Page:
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Tuesday, May 3, 2016

ND Mill Werk expands

Monday, August 25, 2008

(Photo)
Nelda Werkmeister shows cupboards taken in various finishes whether it''s painted white or has a rich wood finish sitting right next to one. Notes are kept on everything they have in the warehouse. Photo by Nancy Hohbach
Denny and Nelda Werkmeister of Paullina have plans to expand their business, which began back in 2002. Paullina is Denny's hometown, which is what got them back to town after living 13 years in the Twin Cities. He wanted to get back to his roots.

Right after high school, Werkmeister worked three years as a carpenter, and always enjoyed working with wood. Nelda worked for city government and dealt with reduction of waste.

The couple just sort of fell into what they are doing now. They put a bid in to take down an old home, as they wanted to salvage every portion they could and then go to the Internet to sell it-piece by piece. Before they got one house done, they had a second opportunity. It was at this point they had to make a serious decision as to whether they really wanted to get into salvaging and sales.

"We concluded that we wanted to do it with homes that were built in the late 1800's to about 1920. We wanted the real nice, old homes. We go in and take off the doors with the door frame included. Cupboards are a priority. We also take out fireplace mantels, banisters, flooring, mop boards, crown molding, wainscoting, light fixtures, old fashion tubs on legs and, of course, the sinks. We love taking gorgeous wood walls that follow up the staircase. We take inside and outside doors, carriage house doors and doors off of very old business buildings," said Werkmeister. It's a lot of work, and it takes time and some knowledge of how it was put in.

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Here are several doors with stained glass that came out a very old home. Even the latches and hinges are there if one wants to install as is. It takes quite a bit of time to reclaim these beauties for resale. Photo by Nancy Hohbach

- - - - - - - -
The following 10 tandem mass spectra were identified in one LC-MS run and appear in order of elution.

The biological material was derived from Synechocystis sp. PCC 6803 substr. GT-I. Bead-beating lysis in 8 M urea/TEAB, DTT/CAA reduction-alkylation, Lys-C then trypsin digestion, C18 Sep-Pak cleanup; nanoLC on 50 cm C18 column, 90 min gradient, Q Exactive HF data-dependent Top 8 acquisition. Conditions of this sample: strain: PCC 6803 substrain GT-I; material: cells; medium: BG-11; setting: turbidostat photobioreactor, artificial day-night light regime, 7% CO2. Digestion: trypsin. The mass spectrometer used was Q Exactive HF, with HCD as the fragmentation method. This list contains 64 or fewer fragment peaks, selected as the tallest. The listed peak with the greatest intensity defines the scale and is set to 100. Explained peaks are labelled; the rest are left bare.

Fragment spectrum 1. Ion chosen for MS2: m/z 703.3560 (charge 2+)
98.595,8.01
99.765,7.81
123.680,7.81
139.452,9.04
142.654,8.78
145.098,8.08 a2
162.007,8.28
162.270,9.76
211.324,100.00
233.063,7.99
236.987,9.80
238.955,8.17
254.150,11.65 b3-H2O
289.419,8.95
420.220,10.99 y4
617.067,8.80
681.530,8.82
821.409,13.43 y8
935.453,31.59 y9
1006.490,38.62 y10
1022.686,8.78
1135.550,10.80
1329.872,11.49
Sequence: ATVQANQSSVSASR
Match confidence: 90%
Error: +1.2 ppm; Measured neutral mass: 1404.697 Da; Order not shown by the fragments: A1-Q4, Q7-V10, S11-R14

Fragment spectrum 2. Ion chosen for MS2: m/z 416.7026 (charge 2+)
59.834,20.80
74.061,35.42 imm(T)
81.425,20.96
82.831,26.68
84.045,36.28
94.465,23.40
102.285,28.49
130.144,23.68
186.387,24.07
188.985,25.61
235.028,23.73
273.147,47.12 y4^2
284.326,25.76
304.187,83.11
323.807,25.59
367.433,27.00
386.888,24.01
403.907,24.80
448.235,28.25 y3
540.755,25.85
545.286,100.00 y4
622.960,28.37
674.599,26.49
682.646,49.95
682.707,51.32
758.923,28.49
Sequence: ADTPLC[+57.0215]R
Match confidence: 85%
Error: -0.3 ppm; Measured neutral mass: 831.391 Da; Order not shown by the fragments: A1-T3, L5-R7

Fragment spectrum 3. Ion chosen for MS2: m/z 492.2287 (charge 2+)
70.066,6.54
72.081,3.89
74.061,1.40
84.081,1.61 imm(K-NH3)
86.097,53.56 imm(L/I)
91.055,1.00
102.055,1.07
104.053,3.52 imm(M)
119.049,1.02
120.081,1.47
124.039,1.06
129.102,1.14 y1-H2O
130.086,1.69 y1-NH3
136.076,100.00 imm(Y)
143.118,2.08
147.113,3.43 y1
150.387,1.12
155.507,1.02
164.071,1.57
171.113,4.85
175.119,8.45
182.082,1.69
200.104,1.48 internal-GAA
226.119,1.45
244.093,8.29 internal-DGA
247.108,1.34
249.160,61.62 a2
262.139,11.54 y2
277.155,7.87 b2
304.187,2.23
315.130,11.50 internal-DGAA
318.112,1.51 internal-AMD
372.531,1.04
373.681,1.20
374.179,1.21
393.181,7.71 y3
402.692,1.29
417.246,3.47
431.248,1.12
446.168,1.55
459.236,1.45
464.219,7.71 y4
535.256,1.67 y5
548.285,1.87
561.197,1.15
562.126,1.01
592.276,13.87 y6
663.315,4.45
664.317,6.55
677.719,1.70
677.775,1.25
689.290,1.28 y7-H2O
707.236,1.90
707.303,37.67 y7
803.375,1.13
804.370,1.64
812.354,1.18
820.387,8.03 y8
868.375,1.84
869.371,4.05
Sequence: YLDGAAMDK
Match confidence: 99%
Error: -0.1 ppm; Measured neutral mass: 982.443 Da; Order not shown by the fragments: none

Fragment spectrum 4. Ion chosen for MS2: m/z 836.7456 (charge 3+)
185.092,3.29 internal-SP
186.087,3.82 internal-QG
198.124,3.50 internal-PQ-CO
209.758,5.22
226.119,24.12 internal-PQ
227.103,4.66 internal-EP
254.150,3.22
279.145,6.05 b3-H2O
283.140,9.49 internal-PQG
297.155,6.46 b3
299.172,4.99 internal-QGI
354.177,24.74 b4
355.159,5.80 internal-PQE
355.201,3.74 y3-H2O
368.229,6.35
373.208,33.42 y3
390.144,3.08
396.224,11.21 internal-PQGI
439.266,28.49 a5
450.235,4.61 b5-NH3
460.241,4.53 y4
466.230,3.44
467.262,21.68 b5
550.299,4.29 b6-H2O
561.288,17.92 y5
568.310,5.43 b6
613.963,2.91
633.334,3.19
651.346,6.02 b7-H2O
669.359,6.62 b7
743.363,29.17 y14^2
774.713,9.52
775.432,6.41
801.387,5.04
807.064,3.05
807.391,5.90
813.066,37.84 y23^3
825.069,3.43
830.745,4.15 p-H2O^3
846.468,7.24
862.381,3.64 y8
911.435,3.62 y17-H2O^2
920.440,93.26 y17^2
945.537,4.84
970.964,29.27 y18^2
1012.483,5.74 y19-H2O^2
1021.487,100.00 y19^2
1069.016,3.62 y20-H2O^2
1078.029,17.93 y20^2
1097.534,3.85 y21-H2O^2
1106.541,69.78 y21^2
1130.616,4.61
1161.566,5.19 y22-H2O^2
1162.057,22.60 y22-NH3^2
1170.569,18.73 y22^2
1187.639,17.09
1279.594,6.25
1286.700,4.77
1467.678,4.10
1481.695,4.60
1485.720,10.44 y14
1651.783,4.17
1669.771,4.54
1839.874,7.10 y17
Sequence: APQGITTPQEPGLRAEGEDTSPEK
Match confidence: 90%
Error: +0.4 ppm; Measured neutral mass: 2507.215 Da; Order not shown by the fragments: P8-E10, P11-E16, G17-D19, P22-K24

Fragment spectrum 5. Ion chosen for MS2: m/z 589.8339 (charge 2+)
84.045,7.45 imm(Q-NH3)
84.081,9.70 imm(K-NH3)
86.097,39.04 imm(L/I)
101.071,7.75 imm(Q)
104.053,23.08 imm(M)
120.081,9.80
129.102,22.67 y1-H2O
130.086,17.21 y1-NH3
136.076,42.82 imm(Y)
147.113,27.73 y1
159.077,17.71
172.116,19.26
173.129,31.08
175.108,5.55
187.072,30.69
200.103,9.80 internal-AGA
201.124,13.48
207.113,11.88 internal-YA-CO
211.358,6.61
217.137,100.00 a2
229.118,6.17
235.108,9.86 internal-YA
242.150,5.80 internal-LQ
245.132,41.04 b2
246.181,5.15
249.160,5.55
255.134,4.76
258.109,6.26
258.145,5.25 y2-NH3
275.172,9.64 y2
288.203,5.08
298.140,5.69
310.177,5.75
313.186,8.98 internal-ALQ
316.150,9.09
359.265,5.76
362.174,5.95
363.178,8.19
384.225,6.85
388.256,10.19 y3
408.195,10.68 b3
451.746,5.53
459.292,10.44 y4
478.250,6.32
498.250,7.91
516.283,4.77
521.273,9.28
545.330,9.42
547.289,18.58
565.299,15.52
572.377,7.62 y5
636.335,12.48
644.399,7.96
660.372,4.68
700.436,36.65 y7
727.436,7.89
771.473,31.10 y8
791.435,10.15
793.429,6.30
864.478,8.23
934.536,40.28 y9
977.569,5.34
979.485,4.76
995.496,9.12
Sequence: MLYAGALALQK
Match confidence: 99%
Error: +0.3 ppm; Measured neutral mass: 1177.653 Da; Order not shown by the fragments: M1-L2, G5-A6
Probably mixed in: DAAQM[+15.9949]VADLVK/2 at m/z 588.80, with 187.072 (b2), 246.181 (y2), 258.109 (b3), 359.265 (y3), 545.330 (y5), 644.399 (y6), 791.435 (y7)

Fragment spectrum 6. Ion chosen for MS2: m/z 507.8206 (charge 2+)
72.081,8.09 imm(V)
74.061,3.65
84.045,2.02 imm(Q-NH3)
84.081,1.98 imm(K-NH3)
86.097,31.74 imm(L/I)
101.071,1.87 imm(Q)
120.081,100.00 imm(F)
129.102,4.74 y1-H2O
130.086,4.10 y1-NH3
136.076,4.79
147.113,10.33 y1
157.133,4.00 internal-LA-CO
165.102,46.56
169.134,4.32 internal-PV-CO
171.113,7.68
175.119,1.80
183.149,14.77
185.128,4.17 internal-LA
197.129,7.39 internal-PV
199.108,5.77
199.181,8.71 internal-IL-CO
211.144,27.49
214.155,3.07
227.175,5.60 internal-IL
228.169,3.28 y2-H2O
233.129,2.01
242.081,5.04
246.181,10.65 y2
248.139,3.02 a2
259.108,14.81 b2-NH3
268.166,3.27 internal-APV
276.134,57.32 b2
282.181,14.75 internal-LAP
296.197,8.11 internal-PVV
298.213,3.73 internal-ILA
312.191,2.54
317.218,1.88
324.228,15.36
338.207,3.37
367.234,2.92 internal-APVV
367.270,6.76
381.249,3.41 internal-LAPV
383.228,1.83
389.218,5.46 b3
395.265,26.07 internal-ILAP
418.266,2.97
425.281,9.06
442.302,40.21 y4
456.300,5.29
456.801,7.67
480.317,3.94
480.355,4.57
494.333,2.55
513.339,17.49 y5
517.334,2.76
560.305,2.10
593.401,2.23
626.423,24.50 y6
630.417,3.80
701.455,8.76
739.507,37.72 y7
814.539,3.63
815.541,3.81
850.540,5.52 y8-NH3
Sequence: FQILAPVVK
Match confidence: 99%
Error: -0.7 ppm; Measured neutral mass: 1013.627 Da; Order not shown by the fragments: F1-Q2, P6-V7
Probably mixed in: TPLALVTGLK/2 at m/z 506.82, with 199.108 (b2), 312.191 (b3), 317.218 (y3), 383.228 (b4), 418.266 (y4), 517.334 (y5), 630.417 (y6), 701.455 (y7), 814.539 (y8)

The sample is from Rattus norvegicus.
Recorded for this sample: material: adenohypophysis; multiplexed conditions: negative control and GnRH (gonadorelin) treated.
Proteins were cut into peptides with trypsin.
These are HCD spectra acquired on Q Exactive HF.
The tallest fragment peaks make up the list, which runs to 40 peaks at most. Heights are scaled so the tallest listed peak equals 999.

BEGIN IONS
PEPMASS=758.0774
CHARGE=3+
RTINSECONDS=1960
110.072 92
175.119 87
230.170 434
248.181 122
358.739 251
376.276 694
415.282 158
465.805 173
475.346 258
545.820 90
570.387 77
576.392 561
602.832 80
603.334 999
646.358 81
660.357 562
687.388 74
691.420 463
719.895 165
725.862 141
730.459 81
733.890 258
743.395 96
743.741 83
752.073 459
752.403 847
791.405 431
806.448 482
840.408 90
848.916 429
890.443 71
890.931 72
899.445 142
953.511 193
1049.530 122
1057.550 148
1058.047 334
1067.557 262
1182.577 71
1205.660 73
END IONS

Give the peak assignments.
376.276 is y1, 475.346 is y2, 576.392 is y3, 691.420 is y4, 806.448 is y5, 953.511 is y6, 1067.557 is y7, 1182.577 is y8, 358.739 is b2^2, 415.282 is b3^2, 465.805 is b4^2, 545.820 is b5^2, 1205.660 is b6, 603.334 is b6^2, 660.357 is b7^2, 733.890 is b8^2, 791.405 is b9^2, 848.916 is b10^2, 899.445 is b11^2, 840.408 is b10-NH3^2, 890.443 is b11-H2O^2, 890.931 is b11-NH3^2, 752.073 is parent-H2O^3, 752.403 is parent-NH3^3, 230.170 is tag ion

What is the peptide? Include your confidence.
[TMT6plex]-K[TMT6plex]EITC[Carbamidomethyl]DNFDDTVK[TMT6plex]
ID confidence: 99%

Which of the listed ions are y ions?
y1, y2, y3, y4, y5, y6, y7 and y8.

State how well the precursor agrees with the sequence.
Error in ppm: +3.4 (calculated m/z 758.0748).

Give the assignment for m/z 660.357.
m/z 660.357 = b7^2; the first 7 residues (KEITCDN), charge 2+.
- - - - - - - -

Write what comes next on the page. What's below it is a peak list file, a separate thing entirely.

The couple ships out to all areas of the country. This amounts to nearly 50 percent of their business.

"We also have a strong local business within the radius of 60 miles," added Werkmeister. "We have already expanded by adding warehouse space and then building on a connecting room from the warehouse to where we started for a work room and inventory storage. We are hoping to work out a deal on another building for a show room and set up some displays along the highway to get folk's attention."

The connecting room has neatly stacked boards marked for length and type.

(Photo)
Denny Werkmeister has found his work to be a lot of fun, as he preserves the many wonderful wood treasures so others can take build a home with wonderful treasures. Note the rows of woods arranged by lengths and types of wood - just like a new modern lumber yard. Photo by Nancy Hohbach
Nelda explained her role, "I stay busy keeping track of our inventory on the computer as well as help to get it marked and in it's proper place so we can go right to what is wanted by the customer. It really keeps us busy as folks who are remodeling or building new will contact us as they want to have vintage wood and building products that are genuine. It's a hobby for some and they take years getting just the right piece. It has become a hobby for some to get the house just right to step back in time. We may do some simple repairs but for the most part, we send products just the way they are."

They keep samples of milling designs whether it's molding for the ceiling or woodwork around windows and doors. The inventory is a big challenge.

They have a website set up up so you can see what they are all about. Go to www.oldwoodwork.com. They are located at 104 South Rutledge in Paullina. You may set an appointment with them by calling 949-9375 or 712-348-4137.

If one is thinking they may want a home torn down, one should call them a year in advance as sometimes they get booked up. It's good to get on the list and they will stay in contact with you. It just doesn't happen overnight.

The couple is very much aware of how vacated houses can be vandalized. Keep the home locked and stay in touch with professionals who know what they are doing.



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